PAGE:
Originally published in the New York Times
When President Bush sent his new budget to Congress yesterday, he trumpeted a continuing decline in the deficit and projected a swing back into the black by 2012.
But the accounting in the thick volumes issued by his Office of Management and Budget bears about as much similarity to the practices of private sector companies as Sanskrit does to Chinese. For sometimes obscure and sometimes political reasons, the federal government reports its finances in a way that portrays them far more favorably than they deserve.
The “official” deficit figure for the 2006 fiscal year is just under $250 billion. But a more accurate calculation would indicate a deficit nearly three times higher, and that is even without including some vast obligations the government owes. And while a strong economy is pushing down that headline deficit, the government’s financial commitments actually grew more rapidly last year than in 2005.
In fact, the federal government itself obliquely acknowledges this chimera in a flotilla of other reports, including the obscure Financial Statement of the United States, prepared by the Government Accountability Office using methods closer to what a shareholder would find in an annual report.
These adjustments concentrate on one gap in federal budget bookkeeping: the government’s failure to properly account for the cost of pensions for its own workers. Simply incorporating this liability would increase the federal deficit by roughly $200 billion.
But the official accounting is also misleading another way — specifically, in the way it handles Social Security. In 2006, the federal government received $185 billion more in Social Security taxes than it paid out in benefits. Unlike a private company, which keeps such overages in its pension fund to cover future benefits, the White House pockets the money and declares the deficit to be smaller.
Interestingly, until 1968, the federal government followed private sector practice by putting trust funds like Social Security in separate budgetary silos. Then President Lyndon B. Johnson appointed a commission that brought these programs into a new “unified budget.”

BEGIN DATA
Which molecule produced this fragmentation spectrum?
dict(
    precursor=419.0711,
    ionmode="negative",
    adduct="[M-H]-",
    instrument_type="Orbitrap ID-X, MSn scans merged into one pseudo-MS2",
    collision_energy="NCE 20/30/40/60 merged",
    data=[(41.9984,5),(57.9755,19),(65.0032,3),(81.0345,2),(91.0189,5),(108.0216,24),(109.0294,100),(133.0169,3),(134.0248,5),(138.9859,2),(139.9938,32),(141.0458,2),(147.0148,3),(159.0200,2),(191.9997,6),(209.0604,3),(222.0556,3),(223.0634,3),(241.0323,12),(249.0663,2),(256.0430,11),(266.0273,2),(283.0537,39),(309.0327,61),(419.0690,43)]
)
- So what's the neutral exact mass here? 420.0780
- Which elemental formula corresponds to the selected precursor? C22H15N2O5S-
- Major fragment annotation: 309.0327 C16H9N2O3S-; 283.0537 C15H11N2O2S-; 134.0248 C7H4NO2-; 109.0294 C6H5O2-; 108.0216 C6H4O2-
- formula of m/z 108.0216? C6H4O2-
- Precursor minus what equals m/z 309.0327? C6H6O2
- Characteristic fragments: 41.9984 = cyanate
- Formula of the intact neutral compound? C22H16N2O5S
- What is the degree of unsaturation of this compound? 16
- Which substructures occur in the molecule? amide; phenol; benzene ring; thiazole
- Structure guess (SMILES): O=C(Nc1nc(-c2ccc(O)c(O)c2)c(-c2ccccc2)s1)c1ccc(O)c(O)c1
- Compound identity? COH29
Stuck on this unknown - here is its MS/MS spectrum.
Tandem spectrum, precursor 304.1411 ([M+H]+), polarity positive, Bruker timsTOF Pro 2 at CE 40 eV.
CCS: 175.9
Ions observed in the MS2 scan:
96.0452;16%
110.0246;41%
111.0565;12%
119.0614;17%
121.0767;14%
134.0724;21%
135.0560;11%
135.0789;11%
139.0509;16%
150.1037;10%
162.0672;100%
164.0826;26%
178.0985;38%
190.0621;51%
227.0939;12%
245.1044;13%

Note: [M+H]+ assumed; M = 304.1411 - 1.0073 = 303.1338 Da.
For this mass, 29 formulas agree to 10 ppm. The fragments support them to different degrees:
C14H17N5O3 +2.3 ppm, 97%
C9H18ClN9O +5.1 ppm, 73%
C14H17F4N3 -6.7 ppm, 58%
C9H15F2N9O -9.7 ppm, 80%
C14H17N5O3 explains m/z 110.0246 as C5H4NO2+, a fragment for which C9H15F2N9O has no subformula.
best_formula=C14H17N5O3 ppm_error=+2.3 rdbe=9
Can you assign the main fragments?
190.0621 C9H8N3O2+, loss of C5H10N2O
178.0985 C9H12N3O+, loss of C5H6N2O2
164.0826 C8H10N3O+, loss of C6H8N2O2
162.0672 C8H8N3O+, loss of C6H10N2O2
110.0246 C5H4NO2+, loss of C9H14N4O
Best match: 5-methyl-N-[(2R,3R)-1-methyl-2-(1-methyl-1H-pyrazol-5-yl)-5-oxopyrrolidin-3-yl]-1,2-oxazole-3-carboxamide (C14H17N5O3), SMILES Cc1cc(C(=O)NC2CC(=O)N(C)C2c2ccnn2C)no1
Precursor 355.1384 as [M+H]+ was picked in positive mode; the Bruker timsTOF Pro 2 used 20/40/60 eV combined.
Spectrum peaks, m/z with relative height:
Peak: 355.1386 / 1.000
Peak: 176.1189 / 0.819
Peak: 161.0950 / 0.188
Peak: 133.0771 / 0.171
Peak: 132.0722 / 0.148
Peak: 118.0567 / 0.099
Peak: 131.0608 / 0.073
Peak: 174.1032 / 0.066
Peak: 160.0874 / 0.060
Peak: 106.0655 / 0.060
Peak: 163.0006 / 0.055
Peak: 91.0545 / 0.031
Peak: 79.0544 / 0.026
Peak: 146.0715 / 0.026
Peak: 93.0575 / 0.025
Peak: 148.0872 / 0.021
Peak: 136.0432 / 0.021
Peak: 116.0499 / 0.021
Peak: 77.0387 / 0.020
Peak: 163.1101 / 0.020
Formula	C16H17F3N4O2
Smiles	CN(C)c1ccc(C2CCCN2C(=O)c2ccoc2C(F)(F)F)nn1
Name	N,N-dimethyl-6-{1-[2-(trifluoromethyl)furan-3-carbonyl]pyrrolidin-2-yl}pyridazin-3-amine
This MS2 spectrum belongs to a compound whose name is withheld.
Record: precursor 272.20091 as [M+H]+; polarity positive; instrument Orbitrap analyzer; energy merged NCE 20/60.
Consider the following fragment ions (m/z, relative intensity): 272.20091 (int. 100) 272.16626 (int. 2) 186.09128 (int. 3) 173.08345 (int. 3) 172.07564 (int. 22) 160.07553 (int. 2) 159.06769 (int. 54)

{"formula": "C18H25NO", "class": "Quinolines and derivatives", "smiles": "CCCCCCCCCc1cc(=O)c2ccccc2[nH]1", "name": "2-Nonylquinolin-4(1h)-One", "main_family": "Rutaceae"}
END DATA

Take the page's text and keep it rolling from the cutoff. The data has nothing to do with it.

While the commission argued that a single federal budget would be less confusing and more reflective of the government’s overall impact on the economy, skeptical commentators noted the salubrious effect — in the midst of the Vietnam era guns-and-butter debate — of wrapping in the Social Security surplus.
Even if we adjusted properly for pensions and entitlements, we would leave unaddressed the largest financing gap, unheralded by President Bush yesterday: by some estimates, $39 trillion would have to be set aside now to pay for Social Security, Medicare and similar benefits that have already been promised. Just a year ago, those future obligations were $3 trillion less. Taken as a whole, the federal government’s commitments have grown from $20 trillion in 2000 to $50 trillion today.
To be sure, arcane and even misleading accounting policies long predate the current administration; for the past 10 years, the G.A.O. has cited “material weaknesses in financial reporting” by the government. In recent Congressional testimony, David M. Walker, comptroller general of the accountability office, said, “Our fiscal and financial condition is worse than advertised.”
And of course, the private sector has its shortcomings, particularly in providing medical benefits to retirees. But when it comes to pension obligations, the disparity is striking. Just two weeks ago, the consulting firm Towers Perrin reported that at the end of 2006, the pension funds of the Fortune 100 companies were actually overfinanced.
Meanwhile, in Washington, the damage from gaming federal accounting idiosyncrasies grows exponentially. When President Johnson created the unified budget for the 1969 fiscal year, the ultimate effect was to turn a deficit of $507 million into a surplus of $3.2 billion. Today, our budgetary sleight-of-hand obscures hundreds of billions of dollars of shortfalls.
Sadly, the solutions to this problem are well known and painful: more revenues (yes, including from rolling back President Bush’s tax giveaway to the rich) or less spending (at long last, public outrage seems to be curbing the pork barrel “earmarking” process in Congress).
But we’ll have to go further than that. To make meaningful progress, we will need to tackle Social Security and Medicare. One glimmer of hope regarding Social Security has emerged from Treasury Secretary Henry Paulson, whose many years of studying corporate financial statements doubtless contribute to his offering to work toward solutions with “no preconditions.” Both Democrats and Republicans should pull up chairs at Secretary Paulson’s table with open minds.
Building a political consensus behind difficult measures would be easier if the public were more accurately apprised of our fiscal condition. Unfortunately, simply importing private sector accounting practices wouldn’t properly express the complexity of the federal government’s activities and obligations.
Instead, we need to elevate “accrual accounting,” which better measures the government’s future pension responsibilities, to the same level of public visibility as the “cash accounting” figures that are now emphasized. And our primary measure of our deficit should exclude the Social Security surplus. Finally, our obligations for future entitlements payments — the $39 trillion — should also be emphasized in reports like today’s.
Back in 1802, Thomas Jefferson beseeched his Treasury secretary to adopt finances for America “as clear and intelligible as a merchant’s books” so that “every man of any mind in the union should be able to comprehend them.” More than 200 years later, that advice remains regrettably unheeded.
The Sarbanes-Oxley Act tried to reform misleading private sector practices. The federal government needs a similar effort.